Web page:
Giving Ventures Podcast: Episode 66 – Challenging the New Title IX Rules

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In 1972, a number of Education Amendments were added to the Civil Rights Act. Among the most discussed was what we often call Title IX, the section that banned sex-based discrimination in education.

However, in the half century since Title IX was enacted, American culture has seen a whirlwind of change on issues related to sex and sexuality, raising questions about how to think about Title IX protections.

The statute has become a target for tinkering through various presidential administrations, particularly in the Obama, Trump, and now Biden White Houses. Rather than revising the rules in Congress, some on the left have sought to bypass the deliberative process and simply reinterpret Title IX, imposing the left’s 2024 definition of “sex” to a 50-year old law.

You’ve likely heard controversy about the most recent set of proposed changes, which would, among other changes, apply Title IX protections to gender identity. The changes were originally offered in June of 2022, but it wasn’t until April of this year that the final proposed changes came out. Colleges were given until August 1 of this year to comply, so this topic certainly has some urgency to it.

Pushing back against this redefining of Title IX are a group of nonprofit organizations committed to upholding the original understanding of the law. In episode 66 of Giving Ventures, we hear from three legal experts involved in the challenges to these changes.

Rewriting Title IX

Reed Rubinstein, former Deputy Associate Attorney General under President Trump, is Senior Vice President of America First Legal, a nonprofit group challenging the Biden White House’s changes to Title IX.

“What the Biden administration has done … is essentially rewrite Title IX itself,” Reed says. “The Biden administration rule takes the word ‘sex’ as it’s used in Title IX and turns it into gender identity.”

The new rules would grant K-12 students access to bathrooms, locker rooms, and other intimate facilities on the basis of their gender identity rather than their biological sex and would expand the meaning of sexual harassment to include “misgendering” or failing to refer to a person by their preferred pronouns.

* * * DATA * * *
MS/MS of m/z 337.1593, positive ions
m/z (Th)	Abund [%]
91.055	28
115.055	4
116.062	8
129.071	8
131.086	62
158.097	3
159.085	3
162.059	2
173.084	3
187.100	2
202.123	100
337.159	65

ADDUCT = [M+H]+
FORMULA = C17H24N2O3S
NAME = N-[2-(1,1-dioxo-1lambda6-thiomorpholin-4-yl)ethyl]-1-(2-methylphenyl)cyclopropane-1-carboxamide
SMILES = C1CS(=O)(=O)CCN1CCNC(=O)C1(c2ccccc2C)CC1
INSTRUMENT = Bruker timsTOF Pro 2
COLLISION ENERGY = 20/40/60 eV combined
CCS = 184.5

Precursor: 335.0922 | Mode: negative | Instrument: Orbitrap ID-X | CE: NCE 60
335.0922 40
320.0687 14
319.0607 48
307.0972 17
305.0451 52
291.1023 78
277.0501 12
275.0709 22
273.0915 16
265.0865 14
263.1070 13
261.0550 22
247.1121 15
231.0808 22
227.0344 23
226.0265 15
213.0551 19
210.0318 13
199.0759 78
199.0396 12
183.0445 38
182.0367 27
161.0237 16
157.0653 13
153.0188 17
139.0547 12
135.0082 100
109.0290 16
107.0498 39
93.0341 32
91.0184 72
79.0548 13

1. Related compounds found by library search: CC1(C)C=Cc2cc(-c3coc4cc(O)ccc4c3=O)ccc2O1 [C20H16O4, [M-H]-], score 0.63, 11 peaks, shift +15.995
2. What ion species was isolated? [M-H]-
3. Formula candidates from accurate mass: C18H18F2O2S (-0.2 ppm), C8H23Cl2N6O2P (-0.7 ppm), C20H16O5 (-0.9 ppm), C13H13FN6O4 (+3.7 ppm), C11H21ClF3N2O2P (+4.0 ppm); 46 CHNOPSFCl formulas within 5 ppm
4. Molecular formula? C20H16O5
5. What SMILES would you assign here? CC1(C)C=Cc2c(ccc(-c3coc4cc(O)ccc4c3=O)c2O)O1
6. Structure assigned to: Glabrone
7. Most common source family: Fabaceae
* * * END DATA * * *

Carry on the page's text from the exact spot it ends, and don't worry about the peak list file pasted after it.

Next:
Cultural Agenda

These new interpretations of Title IX aren’t just about taking a shortcut to a legislative win for the left; it’s a cultural shortcut, too.

Defense of Freedom Institute President Bob Eitel notes the downstream agenda behind these rule changes: “I view the effort by the Biden administration [as using] Title IX to leverage major changes in American society and culture using America’s schools and universities and colleges,” Bob says.

Because the federal government has unique influence in education and because education is the starting point for cultural change, folks on the left are specifically targeting schools.

“They are taking a law that is intended to ensure discrimination on the basis of sex in education does not occur and mutating it into a cultural change vehicle.”

Speech Suppression

Along with the circumvention of Congress and the ultimate cultural aims, these Title IX changes also have effects on free speech, points out Nicole Neily, president of Parents Defending Education. The Biden administration is seeking to redefine harassment to include instances like the use of non-preferred pronouns.

“They have become the word police, the thought police. You say the wrong thing—at any level, kindergarten up through college, law school, med school—you have created a hostile environment and you can and will be punished. And the schools can and will be punished,” Nicole says.

Each of these three organizations is currently litigating to stop the Biden White House’s Title IX changes. To hear more about the great work the groups are doing to push back against the reinterpretation of the law, check out the full interview. You can listen to the entire episode with the player above, click the iTunes or Spotify icons at the top, or find it wherever you get your podcasts.


  • Peter Lipsett

    Peter Lipsett is vice president at DonorsTrust. He also leads DonorsTrust’s Novus Society, a network of donors under 40 committed to growing their philanthropic know-how. He has a dual degree in political science and theater from Davidson College and finally got a practical credential with an MBA from George Mason University.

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